I argue that if either element can be isolated from the other and experienced as a self-sufficient work in its own right from start to finish, it weakens the overall audiovisuality of the piece. I am defining the concept of isolated incoherence as follows:
in an audiovisual work, the audio and visuals should be completely dependent upon each other, such that they are not perceived as structurally complete entities when experienced separately.
When considered in relation to added-value, this concept seems logical. If the intentional combination of audio and visual material results in an experience that can be said to be greater than the sum of its parts (i.e. added-value), then listening to, or watching each element in isolation will result in a reduced experience. Although the nature of added-value is such that the combination of an individually coherent visual work and an individually coherent musical work may well result in an added-value experience, it is my contention that the purposeful combination of individually incoherent, or ambiguous, media will be more likely to lead to a stronger audiovisual whole.
Throughout an audiovisual work, there may be sections where the audio and visuals are individually more coherent before they return to a state of ambiguity. This will alter the sense of audiovisual equilibrium. The relationship between congruent/incongruent material and tension/release is a common theme in audiovisual theory, for instance in the writings of Grierson and Callear.46 The very idea of an “audiovisual language” based on correspondence and interaction between audio and visual elements implies a mutual dependence between the two elements.47 If this dependence is absent, throughout the course of a whole piece, then it would be difficult to analyse the piece as an audiovisual composition as the term is understood here. If the audio or visual material are coherent on their own, then it could be argued that they are less likely to exhibit any dependence on additional material in any other sensory modality.
If the audio from an audiovisual composition can be listened to and understood without its visual counterpart, then why have the visual counterpart at all? In this scenario, the visuals may cause the piece to become situated in the world of music videos. Similarly, if the visual element of an audiovisual composition can be viewed and understood in isolation from the audio, it is more akin to an animation or film where the music acts as a soundtrack in support of the visuals. If we consider the example of the documentary film discussed above, we can see that this form of media adheres to the concept of isolated incoherence. If you divorce the script or visuals from each other, your comprehension of the narrative would likely be severely diminished. Further to this, the scripted, spoken audio track and the visuals are mutually dependent on each other.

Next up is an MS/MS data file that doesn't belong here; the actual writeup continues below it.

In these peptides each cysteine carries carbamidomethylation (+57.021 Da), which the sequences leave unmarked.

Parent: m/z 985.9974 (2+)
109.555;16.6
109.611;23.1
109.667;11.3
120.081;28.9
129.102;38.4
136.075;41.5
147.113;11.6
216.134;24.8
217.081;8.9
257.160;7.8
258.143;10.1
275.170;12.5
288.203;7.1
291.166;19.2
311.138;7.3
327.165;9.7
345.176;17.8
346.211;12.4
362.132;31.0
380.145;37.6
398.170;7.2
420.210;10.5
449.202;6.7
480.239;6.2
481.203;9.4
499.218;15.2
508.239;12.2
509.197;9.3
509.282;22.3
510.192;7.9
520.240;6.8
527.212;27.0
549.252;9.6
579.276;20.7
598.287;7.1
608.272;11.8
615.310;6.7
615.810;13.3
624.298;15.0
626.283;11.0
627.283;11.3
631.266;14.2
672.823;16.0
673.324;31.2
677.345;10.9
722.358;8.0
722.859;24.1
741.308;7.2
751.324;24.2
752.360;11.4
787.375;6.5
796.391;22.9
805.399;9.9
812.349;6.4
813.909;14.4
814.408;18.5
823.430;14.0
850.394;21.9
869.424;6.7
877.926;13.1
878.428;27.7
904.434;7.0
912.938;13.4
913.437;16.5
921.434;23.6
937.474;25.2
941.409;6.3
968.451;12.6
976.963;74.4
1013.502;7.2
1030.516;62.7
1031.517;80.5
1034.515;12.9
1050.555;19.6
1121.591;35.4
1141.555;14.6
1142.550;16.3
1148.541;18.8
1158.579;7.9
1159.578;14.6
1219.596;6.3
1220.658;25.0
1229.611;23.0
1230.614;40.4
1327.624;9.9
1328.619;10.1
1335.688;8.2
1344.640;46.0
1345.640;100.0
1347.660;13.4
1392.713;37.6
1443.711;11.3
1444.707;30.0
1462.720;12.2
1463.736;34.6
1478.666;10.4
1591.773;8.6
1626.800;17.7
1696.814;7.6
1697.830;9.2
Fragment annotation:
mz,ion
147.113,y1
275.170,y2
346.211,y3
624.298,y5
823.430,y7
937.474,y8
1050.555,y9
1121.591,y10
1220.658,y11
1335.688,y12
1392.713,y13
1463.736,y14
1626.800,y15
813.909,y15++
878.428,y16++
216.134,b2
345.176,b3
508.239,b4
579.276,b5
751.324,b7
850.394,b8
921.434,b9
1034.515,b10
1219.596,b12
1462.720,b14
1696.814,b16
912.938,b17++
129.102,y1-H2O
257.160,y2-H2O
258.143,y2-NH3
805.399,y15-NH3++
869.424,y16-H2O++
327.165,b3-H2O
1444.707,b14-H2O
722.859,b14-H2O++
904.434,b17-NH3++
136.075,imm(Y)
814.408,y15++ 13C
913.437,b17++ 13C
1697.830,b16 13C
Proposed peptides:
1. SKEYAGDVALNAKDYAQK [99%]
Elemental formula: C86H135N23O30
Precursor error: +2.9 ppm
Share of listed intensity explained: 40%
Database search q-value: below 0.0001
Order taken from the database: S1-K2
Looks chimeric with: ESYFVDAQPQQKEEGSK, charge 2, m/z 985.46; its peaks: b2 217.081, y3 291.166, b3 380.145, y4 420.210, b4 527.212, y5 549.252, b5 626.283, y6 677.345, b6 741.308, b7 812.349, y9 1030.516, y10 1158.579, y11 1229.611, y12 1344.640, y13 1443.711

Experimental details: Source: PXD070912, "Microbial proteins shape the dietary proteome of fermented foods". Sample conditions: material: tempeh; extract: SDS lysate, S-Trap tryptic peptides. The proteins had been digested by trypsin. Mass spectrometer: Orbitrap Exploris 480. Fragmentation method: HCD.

This example highlights an interesting characteristic of isolated incoherence. Abstraction frees both the audio and visual elements from representation, inherent association and narrative. It is because of this that the abstract audiovisual composer must work harder to ensure that both sensory modalities work together. With narration and footage in documentary film-making, isolated incoherence is guaranteed. With abstract audiovisual composition, this is not the case.
A composer that is conscious of audiovisual equilibrium will be more likely to adhere to the concept of isolated incoherence, thereby ensuring a strong audiovisual expression. However, it is also possible for the visuals and the audio of a piece to be considered equally by the composer, but to also survive as independent entities upon critical analysis. It is my argument that a piece which demonstrates isolated incoherence is more likely to be perceived as a stronger audiovisual expression.
The concept of isolated incoherence is in direct contradiction to the philosophy of Jean Piché and his practice of vidéomusique who argued that the audio and visual elements should have separate, coherent identities. When speaking about Sieves (2004), Piché explained that for him the music should be able to exist as a coherent piece on its own.48 Piché states that this is to differentiate the audio in an audiovisual composition from the soundtrack to a film. If the film soundtrack were to be severed from the film “the music loses its reason to be.”49 Interestingly, this would indicate that film soundtracks exhibit isolated incoherence. He states that the visual element should be able to work well on its own: however, when the two are combined, the audioviewer should “get the immediate impression that one cannot be without the other.”50 This seems like a contradiction in the context of my discussion here. If the audioviewer was under the impression that one element could not exist without the other, then surely in isolation, each element would seem incomplete.
In order to illustrate the concept and unpick some of the issues that arise from it, I will now discuss one of my own pieces and some contemporary work viewed through the lens of isolated incoherence. The contemporary works discussed below include This City (2015) by Mark Eats, Cyclotone III (2015) by Paul Prudence and Moon Drum (1991) by John Whitney.